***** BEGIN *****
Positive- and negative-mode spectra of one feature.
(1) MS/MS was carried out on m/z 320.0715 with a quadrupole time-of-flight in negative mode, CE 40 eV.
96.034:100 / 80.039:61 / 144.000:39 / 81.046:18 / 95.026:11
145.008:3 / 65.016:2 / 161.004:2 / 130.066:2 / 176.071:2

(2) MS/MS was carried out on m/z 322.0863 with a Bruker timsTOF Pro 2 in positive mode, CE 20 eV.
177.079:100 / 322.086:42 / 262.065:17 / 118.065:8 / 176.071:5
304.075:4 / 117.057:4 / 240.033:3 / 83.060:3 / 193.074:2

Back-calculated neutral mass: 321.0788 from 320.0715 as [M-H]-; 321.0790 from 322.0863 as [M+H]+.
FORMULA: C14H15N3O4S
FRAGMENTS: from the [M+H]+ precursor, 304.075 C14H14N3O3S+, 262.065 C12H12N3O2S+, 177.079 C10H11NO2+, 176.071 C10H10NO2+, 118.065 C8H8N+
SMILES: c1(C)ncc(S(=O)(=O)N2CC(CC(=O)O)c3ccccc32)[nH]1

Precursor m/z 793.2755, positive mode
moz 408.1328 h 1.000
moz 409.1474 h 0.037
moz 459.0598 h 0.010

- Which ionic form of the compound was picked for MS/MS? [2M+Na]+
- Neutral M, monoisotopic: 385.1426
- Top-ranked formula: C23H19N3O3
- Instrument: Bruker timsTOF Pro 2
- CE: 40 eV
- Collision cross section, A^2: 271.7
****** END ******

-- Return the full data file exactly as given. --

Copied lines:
Positive- and negative-mode spectra of one feature.
(1) MS/MS was carried out on m/z 320.0715 with a quadrupole time-of-flight in negative mode, CE 40 eV.
96.034:100 / 80.039:61 / 144.000:39 / 81.046:18 / 95.026:11
145.008:3 / 65.016:2 / 161.004:2 / 130.066:2 / 176.071:2

(2) MS/MS was carried out on m/z 322.0863 with a Bruker timsTOF Pro 2 in positive mode, CE 20 eV.
177.079:100 / 322.086:42 / 262.065:17 / 118.065:8 / 176.071:5
304.075:4 / 117.057:4 / 240.033:3 / 83.060:3 / 193.074:2

Back-calculated neutral mass: 321.0788 from 320.0715 as [M-H]-; 321.0790 from 322.0863 as [M+H]+.
FORMULA: C14H15N3O4S
FRAGMENTS: from the [M+H]+ precursor, 304.075 C14H14N3O3S+, 262.065 C12H12N3O2S+, 177.079 C10H11NO2+, 176.071 C10H10NO2+, 118.065 C8H8N+
SMILES: c1(C)ncc(S(=O)(=O)N2CC(CC(=O)O)c3ccccc32)[nH]1

Precursor m/z 793.2755, positive mode
moz 408.1328 h 1.000
moz 409.1474 h 0.037
moz 459.0598 h 0.010

- Which ionic form of the compound was picked for MS/MS? [2M+Na]+
- Neutral M, monoisotopic: 385.1426
- Top-ranked formula: C23H19N3O3
- Instrument: Bruker timsTOF Pro 2
- CE: 40 eV
- Collision cross section, A^2: 271.7